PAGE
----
Blake Walsh

20 Best Things to Do in Anacortes, WA

  • Published 2022/08/11

Halfway between Seattle and Vancouver lies the beautiful seaside city of Anacortes, Washington.

It sits on Fidalgo Island in Skagit County, right in the Banana Belt region that enjoys more sunny days than the rest of the rainy state.

As the main dock and terminal for ferries to the San Juan Islands, the town is mainly known as a gateway into the archipelagos of the Pacific Northwest.

But it’s a great destination on its own, with an abundance of nature-related attractions, festivals, and manmade destinations.

Its name comes from the wife of Amos Bowman, Anne Curtis Bowman, and they were both some of the earliest settlers of the location.

From the time they arrived, their settlement has evolved into the idyllic and vibrant port town that it is today.

So when planning a quick weekend trip, make this your top choice.

Here are the 15 best things to do in Anacortes, WA:

Enjoy the Stunning Views at Cap Sante Park

Stunning Views at Cap Sante Park

Kewlm1ckey /

Cape Sante Park is situated on the eponymous cape, a headland jutting out in the waters on the city’s northern edge.

It’s an excellent place for those who want a quick escape from the city’s noise below, as it’s relatively isolated, elevated, and forested.

When you’re here, you’d be treated to views of Anacortes’ marina, the surrounding islands, and Fidalgo Bay.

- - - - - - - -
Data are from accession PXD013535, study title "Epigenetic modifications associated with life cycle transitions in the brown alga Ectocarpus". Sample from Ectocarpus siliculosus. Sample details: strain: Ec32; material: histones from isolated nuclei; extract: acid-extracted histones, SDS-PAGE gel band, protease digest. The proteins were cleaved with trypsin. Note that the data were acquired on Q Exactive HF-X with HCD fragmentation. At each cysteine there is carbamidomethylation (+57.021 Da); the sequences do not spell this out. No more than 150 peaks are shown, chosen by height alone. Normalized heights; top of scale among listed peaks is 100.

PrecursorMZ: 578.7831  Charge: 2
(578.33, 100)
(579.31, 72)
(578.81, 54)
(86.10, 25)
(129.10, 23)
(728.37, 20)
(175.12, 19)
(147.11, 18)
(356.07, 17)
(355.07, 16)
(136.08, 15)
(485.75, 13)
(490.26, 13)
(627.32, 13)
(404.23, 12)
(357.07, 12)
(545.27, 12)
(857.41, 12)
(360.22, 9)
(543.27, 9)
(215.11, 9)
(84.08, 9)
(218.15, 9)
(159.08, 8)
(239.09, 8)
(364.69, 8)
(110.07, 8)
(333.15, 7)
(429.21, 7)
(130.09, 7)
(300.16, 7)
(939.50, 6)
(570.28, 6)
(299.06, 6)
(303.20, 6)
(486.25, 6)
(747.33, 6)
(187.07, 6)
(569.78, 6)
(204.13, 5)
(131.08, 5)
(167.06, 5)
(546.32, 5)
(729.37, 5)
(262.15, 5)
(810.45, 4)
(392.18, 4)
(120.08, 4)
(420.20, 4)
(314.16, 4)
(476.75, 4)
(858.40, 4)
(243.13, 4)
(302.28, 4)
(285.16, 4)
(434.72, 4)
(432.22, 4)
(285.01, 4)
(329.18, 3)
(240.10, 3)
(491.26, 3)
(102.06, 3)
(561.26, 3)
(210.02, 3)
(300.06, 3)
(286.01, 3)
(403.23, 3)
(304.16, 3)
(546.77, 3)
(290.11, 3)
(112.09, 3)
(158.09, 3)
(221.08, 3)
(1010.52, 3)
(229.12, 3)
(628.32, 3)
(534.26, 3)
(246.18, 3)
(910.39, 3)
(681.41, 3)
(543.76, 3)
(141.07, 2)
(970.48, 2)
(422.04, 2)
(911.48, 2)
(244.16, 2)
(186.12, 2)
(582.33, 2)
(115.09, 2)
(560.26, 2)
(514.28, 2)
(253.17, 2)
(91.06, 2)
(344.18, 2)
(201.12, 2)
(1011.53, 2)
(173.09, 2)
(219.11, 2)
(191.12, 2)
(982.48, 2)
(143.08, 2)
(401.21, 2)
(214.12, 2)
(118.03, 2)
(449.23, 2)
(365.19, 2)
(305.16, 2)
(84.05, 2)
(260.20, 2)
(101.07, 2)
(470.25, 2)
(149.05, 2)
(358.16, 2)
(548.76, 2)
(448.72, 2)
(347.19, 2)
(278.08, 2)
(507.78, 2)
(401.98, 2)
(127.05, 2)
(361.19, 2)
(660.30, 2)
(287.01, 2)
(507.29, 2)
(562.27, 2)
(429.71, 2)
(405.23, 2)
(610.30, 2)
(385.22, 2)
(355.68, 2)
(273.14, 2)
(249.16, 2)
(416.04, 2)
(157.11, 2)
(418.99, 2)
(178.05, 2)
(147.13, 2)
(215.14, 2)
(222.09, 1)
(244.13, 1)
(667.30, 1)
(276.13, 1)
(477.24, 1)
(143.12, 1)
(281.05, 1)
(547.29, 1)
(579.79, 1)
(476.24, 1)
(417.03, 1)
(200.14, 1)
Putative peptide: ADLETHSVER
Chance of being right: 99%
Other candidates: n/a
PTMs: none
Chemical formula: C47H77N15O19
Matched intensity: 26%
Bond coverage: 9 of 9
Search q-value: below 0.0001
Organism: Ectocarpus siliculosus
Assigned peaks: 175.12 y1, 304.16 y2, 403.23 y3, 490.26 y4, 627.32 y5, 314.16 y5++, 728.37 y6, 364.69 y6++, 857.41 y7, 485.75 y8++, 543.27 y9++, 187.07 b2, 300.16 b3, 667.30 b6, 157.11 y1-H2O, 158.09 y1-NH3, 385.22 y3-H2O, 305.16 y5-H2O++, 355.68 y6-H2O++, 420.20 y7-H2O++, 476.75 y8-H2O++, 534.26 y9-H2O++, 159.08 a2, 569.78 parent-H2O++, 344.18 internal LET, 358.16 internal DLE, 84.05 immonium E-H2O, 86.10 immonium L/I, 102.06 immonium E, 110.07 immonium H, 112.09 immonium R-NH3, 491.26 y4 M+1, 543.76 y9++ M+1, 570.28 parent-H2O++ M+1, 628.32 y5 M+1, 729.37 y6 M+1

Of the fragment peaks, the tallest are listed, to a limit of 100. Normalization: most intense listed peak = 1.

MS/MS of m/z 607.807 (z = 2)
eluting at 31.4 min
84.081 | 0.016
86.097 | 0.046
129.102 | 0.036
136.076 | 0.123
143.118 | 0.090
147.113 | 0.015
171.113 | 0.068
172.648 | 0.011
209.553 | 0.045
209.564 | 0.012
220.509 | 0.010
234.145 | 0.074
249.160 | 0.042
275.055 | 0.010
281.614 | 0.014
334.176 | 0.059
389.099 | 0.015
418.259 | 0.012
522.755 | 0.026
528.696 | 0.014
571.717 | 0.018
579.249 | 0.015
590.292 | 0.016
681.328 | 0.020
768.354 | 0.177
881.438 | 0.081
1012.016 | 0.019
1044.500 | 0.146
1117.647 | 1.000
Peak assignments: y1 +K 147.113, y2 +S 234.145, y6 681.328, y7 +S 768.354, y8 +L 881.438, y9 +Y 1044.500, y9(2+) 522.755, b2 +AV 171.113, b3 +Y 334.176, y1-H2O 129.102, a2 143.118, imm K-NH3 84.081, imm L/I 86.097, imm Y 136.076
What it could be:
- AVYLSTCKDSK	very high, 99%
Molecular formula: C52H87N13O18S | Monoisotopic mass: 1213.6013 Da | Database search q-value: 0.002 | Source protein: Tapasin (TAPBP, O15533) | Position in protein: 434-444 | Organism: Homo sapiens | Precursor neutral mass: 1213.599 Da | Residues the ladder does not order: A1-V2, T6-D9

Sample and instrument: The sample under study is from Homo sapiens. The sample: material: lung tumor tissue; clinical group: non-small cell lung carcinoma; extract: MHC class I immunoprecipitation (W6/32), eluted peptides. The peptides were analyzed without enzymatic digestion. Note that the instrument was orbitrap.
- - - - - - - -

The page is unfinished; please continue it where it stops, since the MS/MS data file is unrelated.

View of Mt Baker from Cap Sante Anacortes

David Jolly /

The rocky clearings of the park are the best viewing spots, and you can even take stunning landscape photos of the surroundings.

For those who are feeling a little adventurous, you can explore the trails that go deeper into the forests and to other lookouts.

You might even spot the small but friendly deer population that calls the park their home.

Just don’t try to feed them, as these wild animals are not used to human diets and processed ingredients.

Landscape of Cap Sante Park

Angela Dukich /

Find Rare Items During Shipwreck Day

Shipwreck Day is a popular, single-day event that is highly anticipated by locals and visitors alike.

Every third Saturday of July, several city streets are closed and turned into a large venue for a garage sale/flea market event.

Throngs of people come over to see the various products on display, most of which are related to the city’s fishing industry.

With more than 200 stalls erected during the event, you’d definitely find an item here that you wouldn’t find elsewhere.

From weathered but sturdy fishing gear to indoor furniture, from beautiful artworks to practical tools, there are so many things in store!

There are also a number of stalls that sell satisfying snacks and drinks for those who need to refuel during their search for a prized item.

Enjoy the Scenery at Washington Park

A tree at Washington Park, Anacortes, Washington

Gary Ives /

West of the city proper lies a scenic outdoor destination favored for its views of the San Juan Islands: Washington Park.

The 220-acre attraction abounds in forested trails, high-elevation meadows, mountain views, and campgrounds.

You’re welcome to explore the 2.3-mile hiking loop the goes around the park.